Ankara can prevent military ships from crossing the strait near Istanbul to the Black Sea. But Moscow is now loading weapons on public cargo ships, two experts suspect.
Fully loaded cargo ships and tankers from around the world sail on the Phosphorus via Istanbul, en route from the Mediterranean to the Black Sea. Warships from countries other than Turkey have not passed since the closure of the Ankara International Strait three months ago due to the Ukraine war.
The right granted to her during the war by the Montrooks Conference in 1936. Ukrainian ambassadors say Turkey may have saved Odessa by blocking phosphorus because Russia has been unable to bring more warships from its Pacific Fleet into the Black Sea.
Phosphorus is closed to the Navy, but merchant shipping continues unhindered.
This is different from Russian arms trafficking, says Yoruk Izik, a defense expert with the Middle East Company: “Phosphorus war is closed to navies, but merchant shipping continues unhindered.”
Civilian ships with weapons are suspected
That is the trick: “The Russian navy uses merchant ships. Two civilian ships and another civilian ship from the Russian Defense Ministry’s logistics company Oboronlogistica carry weapons to Russia via Phosphorus – weapons and logistics, in both directions.
Other civilian ships carry weapons to Russia via Phosphorus – weapons and logistics, in both directions.
This did not come as a surprise to those familiar with Russian politics. Kerim Haas, an expert on Russian-Turkish relations, says: “It is true that Russia uses civilian ships to transport military supplies and personnel throughout Phosphorus.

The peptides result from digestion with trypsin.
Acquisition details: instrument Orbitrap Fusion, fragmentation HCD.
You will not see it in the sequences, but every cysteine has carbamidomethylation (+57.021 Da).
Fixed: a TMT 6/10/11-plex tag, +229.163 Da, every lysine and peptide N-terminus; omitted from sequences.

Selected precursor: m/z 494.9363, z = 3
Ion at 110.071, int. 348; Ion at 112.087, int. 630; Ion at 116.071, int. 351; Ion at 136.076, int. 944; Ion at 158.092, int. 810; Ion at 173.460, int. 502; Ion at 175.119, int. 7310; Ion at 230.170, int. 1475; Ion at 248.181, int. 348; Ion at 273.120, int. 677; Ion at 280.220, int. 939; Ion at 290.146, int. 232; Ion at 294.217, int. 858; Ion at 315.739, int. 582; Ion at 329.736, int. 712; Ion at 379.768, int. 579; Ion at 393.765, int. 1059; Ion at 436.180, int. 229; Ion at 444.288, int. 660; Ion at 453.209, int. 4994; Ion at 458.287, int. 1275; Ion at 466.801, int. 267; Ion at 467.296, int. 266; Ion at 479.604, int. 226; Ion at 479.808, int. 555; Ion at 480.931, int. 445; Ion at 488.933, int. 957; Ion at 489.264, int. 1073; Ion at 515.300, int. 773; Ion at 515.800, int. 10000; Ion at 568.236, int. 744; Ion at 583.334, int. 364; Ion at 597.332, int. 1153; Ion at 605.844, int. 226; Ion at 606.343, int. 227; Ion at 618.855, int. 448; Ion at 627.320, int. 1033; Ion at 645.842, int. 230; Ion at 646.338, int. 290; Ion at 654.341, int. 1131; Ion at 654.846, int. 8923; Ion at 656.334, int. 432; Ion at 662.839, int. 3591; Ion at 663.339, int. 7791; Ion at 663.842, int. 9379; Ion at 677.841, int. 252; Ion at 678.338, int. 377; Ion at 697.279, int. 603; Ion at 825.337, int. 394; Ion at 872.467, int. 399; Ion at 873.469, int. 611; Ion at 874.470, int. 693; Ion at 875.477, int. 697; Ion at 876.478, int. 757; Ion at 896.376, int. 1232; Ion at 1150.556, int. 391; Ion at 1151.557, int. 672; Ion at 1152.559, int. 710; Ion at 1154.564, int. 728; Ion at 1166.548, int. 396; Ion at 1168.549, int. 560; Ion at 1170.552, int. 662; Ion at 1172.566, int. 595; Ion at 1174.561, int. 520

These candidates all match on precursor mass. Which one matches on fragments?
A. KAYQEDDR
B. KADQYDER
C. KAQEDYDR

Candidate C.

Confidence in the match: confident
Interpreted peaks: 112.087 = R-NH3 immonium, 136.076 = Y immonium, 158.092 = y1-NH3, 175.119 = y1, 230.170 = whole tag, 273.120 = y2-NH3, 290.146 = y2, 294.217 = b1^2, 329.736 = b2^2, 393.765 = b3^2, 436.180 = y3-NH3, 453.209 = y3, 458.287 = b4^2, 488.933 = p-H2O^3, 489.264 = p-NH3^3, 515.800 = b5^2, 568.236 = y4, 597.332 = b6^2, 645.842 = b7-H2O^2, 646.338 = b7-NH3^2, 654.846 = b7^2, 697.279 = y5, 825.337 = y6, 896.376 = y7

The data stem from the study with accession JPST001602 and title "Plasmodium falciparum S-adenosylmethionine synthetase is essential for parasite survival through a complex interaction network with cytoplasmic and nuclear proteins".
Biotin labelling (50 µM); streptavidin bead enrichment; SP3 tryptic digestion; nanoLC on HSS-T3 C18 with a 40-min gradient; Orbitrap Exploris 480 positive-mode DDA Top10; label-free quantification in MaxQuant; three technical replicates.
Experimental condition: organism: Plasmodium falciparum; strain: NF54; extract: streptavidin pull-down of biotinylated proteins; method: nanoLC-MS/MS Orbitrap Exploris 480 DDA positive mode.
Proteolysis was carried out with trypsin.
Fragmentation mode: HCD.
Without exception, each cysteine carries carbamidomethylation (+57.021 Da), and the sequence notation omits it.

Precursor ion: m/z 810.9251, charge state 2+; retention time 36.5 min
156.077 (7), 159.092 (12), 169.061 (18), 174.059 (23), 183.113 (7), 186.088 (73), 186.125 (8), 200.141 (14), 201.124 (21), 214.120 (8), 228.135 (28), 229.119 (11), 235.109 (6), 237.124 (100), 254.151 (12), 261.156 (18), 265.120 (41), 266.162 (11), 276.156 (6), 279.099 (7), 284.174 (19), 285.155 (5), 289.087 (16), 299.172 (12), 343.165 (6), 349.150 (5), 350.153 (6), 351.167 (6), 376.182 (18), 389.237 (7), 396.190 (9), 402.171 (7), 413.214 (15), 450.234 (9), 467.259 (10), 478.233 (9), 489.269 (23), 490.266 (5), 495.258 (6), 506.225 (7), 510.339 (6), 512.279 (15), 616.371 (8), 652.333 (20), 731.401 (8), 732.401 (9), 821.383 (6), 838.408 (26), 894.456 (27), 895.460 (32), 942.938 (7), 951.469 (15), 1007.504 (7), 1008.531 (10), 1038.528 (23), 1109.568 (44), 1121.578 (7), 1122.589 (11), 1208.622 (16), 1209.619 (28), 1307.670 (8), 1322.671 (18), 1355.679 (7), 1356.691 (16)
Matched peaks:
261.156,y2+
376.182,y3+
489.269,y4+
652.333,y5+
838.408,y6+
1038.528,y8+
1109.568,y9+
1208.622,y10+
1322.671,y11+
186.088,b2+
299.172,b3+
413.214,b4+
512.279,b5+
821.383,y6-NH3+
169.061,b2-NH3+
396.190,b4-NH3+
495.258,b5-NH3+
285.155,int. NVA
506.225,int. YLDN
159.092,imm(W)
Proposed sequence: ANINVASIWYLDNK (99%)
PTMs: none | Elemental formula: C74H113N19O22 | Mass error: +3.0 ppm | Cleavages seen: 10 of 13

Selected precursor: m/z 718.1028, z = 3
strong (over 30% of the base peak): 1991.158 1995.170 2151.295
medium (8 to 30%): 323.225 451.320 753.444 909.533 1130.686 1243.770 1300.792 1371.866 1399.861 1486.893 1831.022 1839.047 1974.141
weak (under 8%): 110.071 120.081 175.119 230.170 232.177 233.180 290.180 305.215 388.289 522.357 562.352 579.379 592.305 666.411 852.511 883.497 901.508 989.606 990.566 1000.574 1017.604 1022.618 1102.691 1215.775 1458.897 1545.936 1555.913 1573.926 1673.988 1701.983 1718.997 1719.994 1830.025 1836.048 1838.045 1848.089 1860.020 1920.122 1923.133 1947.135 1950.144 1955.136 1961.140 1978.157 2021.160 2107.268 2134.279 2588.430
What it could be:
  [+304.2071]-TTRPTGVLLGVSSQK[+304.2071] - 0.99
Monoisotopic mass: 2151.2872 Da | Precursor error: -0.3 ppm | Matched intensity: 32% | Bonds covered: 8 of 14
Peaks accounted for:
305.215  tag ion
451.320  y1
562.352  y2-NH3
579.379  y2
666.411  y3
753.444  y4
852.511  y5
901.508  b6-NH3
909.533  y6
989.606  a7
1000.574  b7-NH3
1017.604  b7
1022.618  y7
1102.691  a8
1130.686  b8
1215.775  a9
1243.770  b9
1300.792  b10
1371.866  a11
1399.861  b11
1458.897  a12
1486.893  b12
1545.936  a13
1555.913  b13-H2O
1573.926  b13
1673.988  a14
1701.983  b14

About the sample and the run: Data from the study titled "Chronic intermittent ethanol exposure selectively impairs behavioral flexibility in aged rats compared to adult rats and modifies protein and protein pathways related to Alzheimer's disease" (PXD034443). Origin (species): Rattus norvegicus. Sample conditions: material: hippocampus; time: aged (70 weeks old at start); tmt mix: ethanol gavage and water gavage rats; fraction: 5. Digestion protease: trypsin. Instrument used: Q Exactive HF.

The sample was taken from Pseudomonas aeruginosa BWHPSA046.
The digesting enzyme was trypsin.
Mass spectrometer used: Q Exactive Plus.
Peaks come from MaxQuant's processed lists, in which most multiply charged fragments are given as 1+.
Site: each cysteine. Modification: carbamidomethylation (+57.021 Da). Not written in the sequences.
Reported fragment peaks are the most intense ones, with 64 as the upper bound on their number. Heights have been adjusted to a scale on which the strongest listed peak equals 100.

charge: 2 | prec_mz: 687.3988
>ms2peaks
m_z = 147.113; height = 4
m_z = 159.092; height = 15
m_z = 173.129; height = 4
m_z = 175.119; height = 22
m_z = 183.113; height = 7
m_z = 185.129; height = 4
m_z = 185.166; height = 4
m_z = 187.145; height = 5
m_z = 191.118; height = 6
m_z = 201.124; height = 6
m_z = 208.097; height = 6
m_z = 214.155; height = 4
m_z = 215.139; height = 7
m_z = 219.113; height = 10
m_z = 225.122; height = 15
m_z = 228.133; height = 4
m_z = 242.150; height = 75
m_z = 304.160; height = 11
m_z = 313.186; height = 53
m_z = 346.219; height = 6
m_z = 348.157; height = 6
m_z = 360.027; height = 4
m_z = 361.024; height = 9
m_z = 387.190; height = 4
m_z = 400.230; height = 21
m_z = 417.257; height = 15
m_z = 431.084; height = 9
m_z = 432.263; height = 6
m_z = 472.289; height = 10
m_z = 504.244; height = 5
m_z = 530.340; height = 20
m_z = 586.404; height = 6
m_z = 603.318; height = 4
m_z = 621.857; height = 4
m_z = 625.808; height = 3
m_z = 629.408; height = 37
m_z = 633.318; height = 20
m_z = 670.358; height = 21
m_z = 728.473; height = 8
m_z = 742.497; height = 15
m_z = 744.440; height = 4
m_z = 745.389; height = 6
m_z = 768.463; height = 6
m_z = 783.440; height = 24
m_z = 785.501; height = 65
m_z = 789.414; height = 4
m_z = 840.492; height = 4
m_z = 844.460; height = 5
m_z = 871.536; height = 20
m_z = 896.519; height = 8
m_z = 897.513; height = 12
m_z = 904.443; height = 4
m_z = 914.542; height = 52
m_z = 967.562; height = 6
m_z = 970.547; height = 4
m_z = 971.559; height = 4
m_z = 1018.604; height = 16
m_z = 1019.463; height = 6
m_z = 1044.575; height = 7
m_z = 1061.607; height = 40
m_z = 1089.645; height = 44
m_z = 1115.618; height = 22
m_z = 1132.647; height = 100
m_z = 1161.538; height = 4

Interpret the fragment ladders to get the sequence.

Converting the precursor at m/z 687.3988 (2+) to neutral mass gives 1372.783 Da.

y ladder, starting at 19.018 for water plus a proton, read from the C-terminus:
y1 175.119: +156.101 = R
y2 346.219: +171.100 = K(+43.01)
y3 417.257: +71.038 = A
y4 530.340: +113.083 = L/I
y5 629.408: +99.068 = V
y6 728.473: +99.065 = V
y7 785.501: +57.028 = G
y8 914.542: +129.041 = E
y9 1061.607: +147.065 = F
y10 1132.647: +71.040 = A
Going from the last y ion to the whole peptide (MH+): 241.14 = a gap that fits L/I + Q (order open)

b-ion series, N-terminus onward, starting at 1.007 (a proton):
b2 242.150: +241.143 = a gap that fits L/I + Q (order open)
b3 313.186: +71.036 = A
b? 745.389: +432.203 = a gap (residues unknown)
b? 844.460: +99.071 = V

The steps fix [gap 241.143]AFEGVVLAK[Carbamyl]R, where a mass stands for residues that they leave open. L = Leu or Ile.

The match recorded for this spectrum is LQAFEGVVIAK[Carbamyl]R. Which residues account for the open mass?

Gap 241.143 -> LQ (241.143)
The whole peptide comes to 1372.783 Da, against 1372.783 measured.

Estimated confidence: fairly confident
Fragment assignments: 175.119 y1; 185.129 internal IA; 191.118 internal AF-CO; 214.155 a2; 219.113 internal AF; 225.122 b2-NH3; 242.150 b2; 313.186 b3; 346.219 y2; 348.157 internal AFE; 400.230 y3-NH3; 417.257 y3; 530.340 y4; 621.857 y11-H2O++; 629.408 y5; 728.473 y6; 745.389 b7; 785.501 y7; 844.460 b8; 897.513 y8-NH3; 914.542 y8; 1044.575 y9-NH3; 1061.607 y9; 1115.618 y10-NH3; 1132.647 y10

Russian troops in Ukraine will be strengthened with supplies from Syria and Libya.
Therefore, it would be good for Russian troops in Ukraine to reinforce supplies from Syria and Libya – this way and through airspace in the Caspian Sea, according to Haas.
From Novorossiysk to Syria
Deliveries go from Kaliningrad in the Baltic Sea to Novorossiysk in the Black Sea, ISIC notes. He works with dozens of other observers to monitor these ships across the world’s oceans and determine their cargo.
It is complex and takes a long time, but in phosphorus it is relatively easy. Ships sail there in the middle of Istanbul.
The Russian Defense Ministry alone has six or seven ships stationed here.
ISIC can photograph vehicles or special containers loaded from its window: “We are talking about at least a dozen ships that regularly sail through the phosphorus. The Russian Defense Ministry alone has six or seven ships stationed here.
Along with other ships sailing on behalf of the Ministry, up to 18 ships operate here.
ISIC continues: “Up to 18 ships will operate here, along with other ships sailing on behalf of the Ministry.”
Isik may mention a few, including Pizhma, Sparta 2 and Ursa Major. His information is consistent with that of the Ukrainian ambassadors to Turkey.
Erdogan needs Russian money
Diplomatic sources say Ukraine wants Turkey to pay close attention to these ships and their cargo. The expert is skeptical: “Erdogan can not confuse Moscow or affect relations with Russia. The Turkish tourism season has begun. “
He says: “Erdogan wants to get Russian money out of Western sanctions into the crisis-ridden Turkish economy. In addition, the Montreux Agreement did not allow Turkey to inspect civilian ships coming from neighboring countries. I think Turkey is turning a blind eye, at least for now. “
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